If multiple members of your family have lived into very advanced age, “you’ve potentially won a much greater chance of having purchased the right lottery ticket,” says Perls.

Good habits

Neurologist Dr. Claudia Kawas has been tracking the habits of the “oldest old,” those older than 90, in Southern California since 2003, as part of a study at the University of California, Irvine. She and a team of researchers have found links between longevity and even short amounts of exercise, social activities such as going to church, and modest caffeine and alcohol intake.

“Super-agers,” or people over the age of 80 whose cognitive abilities are on par with those 20 to 30 years younger, reported having more warm, trusting, high-quality relationships with other people than cognitively normal participants, investigators at Northwestern University found.

“Keeping in good relationships could be one key to health span,” says Amanda Cook Maher, a neuropsychologist at the University of Michigan and lead author of the study.

Your outlook also matters. Harvard researchers identified a link between optimism and longer lifespans in women across racial and ethnic groups. Among the study participants, the 25% who were the most optimistic had a greater likelihood of living beyond 90 years than the least-optimistic 25%, according to the 2022 study published in the Journal of the American Geriatrics Society.

Jeanne Case, 100, says she has taken a glass-half-full approach to life.

She plans to outlive her colon and skin cancers and keep enjoying swing music and Mexican food as long as she feels physically and mentally well.

A day in her life can include walking a mile, conversing with her writing group or noshing on fish tacos with friends. The Irvine, Calif., resident has always exercised but also enjoys indulgences like cheesecake and lemon bars.

“I try not to let stress bother me,” she says.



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Sparkling wine flows as Australian winemaker takes out top international award

The Tasmanian-based winemaker was among a number of Australian producers to be honoured at the event in London this week

By Robyn Willis
Thu, Jul 11, 2024 2 min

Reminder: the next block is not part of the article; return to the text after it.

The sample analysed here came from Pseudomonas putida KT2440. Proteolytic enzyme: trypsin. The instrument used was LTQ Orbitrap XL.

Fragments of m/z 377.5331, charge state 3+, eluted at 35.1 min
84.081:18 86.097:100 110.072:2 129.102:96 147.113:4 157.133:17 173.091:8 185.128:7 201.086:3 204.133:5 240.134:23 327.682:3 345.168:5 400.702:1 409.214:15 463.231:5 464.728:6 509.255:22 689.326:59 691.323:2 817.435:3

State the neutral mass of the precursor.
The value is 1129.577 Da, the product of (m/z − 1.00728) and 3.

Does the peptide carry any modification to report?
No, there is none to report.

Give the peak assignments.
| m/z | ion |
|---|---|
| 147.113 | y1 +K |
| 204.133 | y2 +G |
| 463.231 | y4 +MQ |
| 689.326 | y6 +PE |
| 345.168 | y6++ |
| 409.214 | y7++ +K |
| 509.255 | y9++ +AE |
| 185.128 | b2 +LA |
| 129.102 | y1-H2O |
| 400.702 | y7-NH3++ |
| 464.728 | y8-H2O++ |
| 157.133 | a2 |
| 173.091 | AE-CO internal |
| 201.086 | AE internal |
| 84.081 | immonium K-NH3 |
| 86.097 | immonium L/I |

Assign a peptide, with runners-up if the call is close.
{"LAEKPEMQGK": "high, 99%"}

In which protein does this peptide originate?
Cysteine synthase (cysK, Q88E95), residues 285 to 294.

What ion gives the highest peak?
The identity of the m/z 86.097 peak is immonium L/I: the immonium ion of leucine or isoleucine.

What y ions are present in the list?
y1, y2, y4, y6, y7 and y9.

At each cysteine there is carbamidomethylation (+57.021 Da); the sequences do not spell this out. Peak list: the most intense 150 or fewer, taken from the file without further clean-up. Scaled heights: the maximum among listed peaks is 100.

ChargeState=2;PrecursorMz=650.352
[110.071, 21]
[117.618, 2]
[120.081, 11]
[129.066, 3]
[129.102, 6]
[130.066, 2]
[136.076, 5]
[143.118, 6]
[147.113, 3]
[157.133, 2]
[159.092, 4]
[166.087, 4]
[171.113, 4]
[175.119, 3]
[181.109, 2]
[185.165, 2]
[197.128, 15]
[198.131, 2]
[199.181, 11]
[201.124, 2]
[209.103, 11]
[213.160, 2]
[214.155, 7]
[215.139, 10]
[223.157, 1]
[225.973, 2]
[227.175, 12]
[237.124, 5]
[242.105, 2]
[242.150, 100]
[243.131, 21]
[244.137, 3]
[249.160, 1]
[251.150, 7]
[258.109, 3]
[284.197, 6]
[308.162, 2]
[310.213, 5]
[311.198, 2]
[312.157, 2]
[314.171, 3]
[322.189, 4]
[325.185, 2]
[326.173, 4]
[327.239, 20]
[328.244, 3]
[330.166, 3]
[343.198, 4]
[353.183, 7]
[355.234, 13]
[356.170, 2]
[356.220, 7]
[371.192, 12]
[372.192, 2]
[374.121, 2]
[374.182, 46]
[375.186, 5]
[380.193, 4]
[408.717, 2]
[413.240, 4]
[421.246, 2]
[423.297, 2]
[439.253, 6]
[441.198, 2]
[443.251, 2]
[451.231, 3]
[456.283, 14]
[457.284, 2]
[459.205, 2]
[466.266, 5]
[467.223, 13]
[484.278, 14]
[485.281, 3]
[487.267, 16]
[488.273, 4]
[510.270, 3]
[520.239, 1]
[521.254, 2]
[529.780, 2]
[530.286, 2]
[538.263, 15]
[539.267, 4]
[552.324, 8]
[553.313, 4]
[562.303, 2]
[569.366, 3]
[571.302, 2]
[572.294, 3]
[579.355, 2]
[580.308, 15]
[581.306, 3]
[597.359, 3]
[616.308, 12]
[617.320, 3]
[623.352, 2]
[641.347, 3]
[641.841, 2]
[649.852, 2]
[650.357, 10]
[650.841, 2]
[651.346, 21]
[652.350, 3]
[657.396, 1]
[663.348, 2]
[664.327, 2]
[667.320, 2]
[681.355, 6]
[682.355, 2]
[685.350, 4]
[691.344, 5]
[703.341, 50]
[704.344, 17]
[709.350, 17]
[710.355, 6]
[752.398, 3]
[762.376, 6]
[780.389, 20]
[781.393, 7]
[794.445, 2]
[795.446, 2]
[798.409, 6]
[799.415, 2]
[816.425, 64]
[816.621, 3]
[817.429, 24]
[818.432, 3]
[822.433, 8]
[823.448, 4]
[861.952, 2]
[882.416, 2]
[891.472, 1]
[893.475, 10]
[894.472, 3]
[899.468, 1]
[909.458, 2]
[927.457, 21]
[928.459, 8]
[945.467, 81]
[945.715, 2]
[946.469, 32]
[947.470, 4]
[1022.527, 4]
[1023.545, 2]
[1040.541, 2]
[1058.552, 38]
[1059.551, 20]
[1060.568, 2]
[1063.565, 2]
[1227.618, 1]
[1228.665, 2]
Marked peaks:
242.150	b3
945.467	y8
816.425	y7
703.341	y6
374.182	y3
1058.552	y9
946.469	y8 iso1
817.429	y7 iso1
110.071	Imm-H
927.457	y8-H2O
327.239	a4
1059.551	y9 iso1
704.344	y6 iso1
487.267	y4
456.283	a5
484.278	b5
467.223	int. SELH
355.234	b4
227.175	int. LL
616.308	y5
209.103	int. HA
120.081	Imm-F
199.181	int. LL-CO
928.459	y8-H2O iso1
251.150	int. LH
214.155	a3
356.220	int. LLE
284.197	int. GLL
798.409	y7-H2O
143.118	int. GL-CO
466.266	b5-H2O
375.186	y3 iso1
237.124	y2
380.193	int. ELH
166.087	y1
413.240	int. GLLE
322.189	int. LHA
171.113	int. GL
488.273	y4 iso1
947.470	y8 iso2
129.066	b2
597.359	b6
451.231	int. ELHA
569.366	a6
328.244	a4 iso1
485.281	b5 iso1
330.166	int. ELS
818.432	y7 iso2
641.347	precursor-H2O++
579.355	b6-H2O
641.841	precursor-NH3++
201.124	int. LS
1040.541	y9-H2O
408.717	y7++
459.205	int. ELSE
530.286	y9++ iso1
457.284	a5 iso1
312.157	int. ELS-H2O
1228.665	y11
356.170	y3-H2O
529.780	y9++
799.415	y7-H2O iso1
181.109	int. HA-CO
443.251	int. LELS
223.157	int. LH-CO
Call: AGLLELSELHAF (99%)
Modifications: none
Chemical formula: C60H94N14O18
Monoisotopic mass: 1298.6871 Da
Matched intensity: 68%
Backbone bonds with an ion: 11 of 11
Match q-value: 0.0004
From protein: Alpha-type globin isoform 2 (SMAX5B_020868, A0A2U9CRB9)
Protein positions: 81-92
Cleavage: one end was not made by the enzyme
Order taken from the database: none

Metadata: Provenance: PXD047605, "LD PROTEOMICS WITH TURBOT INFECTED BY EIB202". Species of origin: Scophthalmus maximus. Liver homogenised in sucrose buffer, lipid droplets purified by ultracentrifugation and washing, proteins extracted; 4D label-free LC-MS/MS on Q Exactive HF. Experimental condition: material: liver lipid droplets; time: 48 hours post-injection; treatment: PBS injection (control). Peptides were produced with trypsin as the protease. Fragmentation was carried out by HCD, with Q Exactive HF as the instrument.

An Australian winemaker has taken out the top prize for sparkling wine at the International Wine Challenge, the first time a local winemaker has done so. It marks just the second time in the competition’s 40-year history that the award has gone to a winemaker outside France’s Champagne region.

Tasmanian-based House of Arras’ chief winemaker, Ed Carr, was presented with the award for Sparkling Winemaker of the Year at a special ceremony in London earlier this week.

“I’m incredibly honoured to be named this year’s Sparkling Winemaker of the Year. It’s a challenge to describe the feeling, but I’m proud to be recognised amongst my peers for such a significant international award,” Mr Carr said.

The IWC is considered one of the world’s most rigorous and impartial wine competitions. This year, France topped the medal tally with 72 gold, 394 silver and 455 bronze medals – extending their haul by 84 more wins than last year.  

The 40-year-old competition is considered one of the most influential events in the winemaking calendar.

Australian winemakers took out second place, with 54 gold, 250 silver and 154 bronze medals. Australia also won 19 trophies, 10 of which went to South Australia.

House of Arras also received the Australian Sparkling Trophy for its 2014 House of Arras Blanc de Blancs, as well as two gold and six silver medals.

Tasmania’s cool climate and soil make it ideal for producing world-class sparkling wine says Ed Carr (pictured).

Mr Carr said Tasmania’s cool climate and terroir were equal to the world’s best sparkling wine regions. The wins follow a strong showing this year at Australia’s National Wine Show and the Decanter World Wine Awards, where House of Arras also collected awards.

“2024 has been an outstanding year on the awards front, and I’m honoured to add this recent recognition from the International Wine Challenge to the mantle,” he said.